Just one look at the disease and devastation in Uganda, Africa, can be overwhelming, says Preston Hollow resident Annie Mack. “We had no idea. There’s a lot of poverty, and a lot of it was sad.” But Mack and her boyfriend, Jeff Hawkins, found a way to make a difference. In June 2009, the two launched UgaBeads, purchasing handmade jewelry from Ugandan women. One hundred percent of sales benefit the organization Empower African Children, which builds schools for orphans. It all started when Mack and Hawkins embarked on a spur-of-the-moment trip to Kampala, Uganda, with EAC. There, they met a woman who creates and sells beads made from recycled paper. They decided to support her business, buying large quantities to sell back home. Now they work with 30 to 40 women, most of whom are HIV-positive. The women work full-time making beads, which is better than most other jobs available in the town. “What we’re trying to do is create a work-from-home situation where women can have their children with them,” Mack says. “It’s a social thing for them. It’s communal. It’s fun.” UgaBeads also has participated in fundraisers through partnerships with local private schools such as The Shelton School, Greenhill School and Southern Methodist University. UgaBead jewelry includes necklaces, bracelets, rosaries and cuffs in different colors. Although the operation is small, the impact is real. The funds helped one Ugandan woman receive medical care after her husband died of AIDS, and she later learned that she and her youngest child also have the disease. “We’re just taking one small step at a time, and being patient,” Mack says. UgaBeads are available A and at Kid Biz, 8408 Preston Center.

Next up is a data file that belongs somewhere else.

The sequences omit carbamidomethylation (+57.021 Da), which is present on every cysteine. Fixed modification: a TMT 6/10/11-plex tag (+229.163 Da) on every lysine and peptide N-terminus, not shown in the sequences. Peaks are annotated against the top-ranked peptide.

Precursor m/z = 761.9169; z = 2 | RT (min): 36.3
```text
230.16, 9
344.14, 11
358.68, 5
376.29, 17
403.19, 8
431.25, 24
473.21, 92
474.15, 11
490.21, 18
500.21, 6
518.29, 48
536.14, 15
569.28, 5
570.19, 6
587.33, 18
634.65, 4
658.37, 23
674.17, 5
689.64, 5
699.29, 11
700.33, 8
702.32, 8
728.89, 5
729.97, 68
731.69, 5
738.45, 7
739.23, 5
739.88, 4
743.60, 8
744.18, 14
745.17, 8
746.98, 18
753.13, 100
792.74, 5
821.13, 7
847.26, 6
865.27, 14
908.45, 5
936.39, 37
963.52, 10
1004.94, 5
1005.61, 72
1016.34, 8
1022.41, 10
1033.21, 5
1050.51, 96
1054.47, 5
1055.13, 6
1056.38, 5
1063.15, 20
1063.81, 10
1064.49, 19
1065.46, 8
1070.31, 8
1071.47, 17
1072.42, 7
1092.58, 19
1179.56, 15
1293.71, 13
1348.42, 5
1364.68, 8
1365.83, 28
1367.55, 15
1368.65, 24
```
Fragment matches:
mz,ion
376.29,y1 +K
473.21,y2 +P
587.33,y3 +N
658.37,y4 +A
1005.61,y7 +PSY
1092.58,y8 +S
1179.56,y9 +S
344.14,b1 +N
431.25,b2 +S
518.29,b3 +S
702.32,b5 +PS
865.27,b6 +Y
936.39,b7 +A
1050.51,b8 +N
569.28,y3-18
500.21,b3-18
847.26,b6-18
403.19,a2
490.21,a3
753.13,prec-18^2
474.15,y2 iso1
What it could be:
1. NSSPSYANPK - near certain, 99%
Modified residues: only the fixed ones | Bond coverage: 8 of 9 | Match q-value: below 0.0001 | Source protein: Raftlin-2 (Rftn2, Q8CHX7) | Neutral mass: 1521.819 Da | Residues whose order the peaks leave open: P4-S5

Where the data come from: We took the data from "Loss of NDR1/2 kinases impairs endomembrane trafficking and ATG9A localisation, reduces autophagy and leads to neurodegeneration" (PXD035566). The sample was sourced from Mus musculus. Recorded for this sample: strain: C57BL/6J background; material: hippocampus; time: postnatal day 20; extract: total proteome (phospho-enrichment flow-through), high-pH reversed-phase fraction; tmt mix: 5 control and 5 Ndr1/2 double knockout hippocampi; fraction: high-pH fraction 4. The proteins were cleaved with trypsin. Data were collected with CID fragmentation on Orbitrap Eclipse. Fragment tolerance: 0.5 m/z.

Lush Fresh Handmade Cosmetics inside NorthPark Center features the Charity Pot Body Lotion ($21.95) made with Fair Trade and organic cocoa butter. All proceeds benefit more than 100 different animal rights, environmental and humanitarian charities, including Fundy Bay Keeper, Odd Squad, Camp Summit and Reach for the Rainbow. 8687 N. Central, 214.696.5874
Facelogic Spa offers its Spa for a Cause package ($119), which benefits St. Jude Children’s Research Hospital. The deal includes a dermaplane treatment, a 50-minute massage, image Vitamin C or Ormedic organic peel, airbrush tan, lash extension fill (20 lashes per eye), a body wax for any area, a body peel for the upper or lower body and makeup application. Twenty dollars from each package sold goes toward the cause. 4518 Lovers, 214.696.3223
North Haven Gardens carries a Garden for a Cause line of pink gardening tools, including gloves, knee pads, mini forks, water wands and trowels. Ten percent of net proceeds benefit the National Breast Cancer Foundation. 7700 Northaven, 214.363.5316
Build-a-Bear Workshop inside NorthPark Center features several stuffed animals that benefit a variety of causes. One dollar of each sale of the Fennec Fox ($25) goes to the World Wildlife Fund to protect endangered animals. The Read Teddy ($18) and Champion Fur Kids ($18) bears support the Build-a-Bear Workshop Bear Hugs Foundation for literacy, health and wellness. 8687 N. Central, 214.987.1624
Sprinkles launches its Treats for Toys Drive Dec. 5-18. Bring in a new and unwrapped toy, and receive a free cupcake of your choice — a small but thoughtful gift for that person with a sweet tooth. All toys received from the drive go to Children’s Medical Center. 4020 Villanova, 214.369.0004
Click to sign up for the Advocate's weekly news digest and be the first to know what’s happening in Preston Hollow.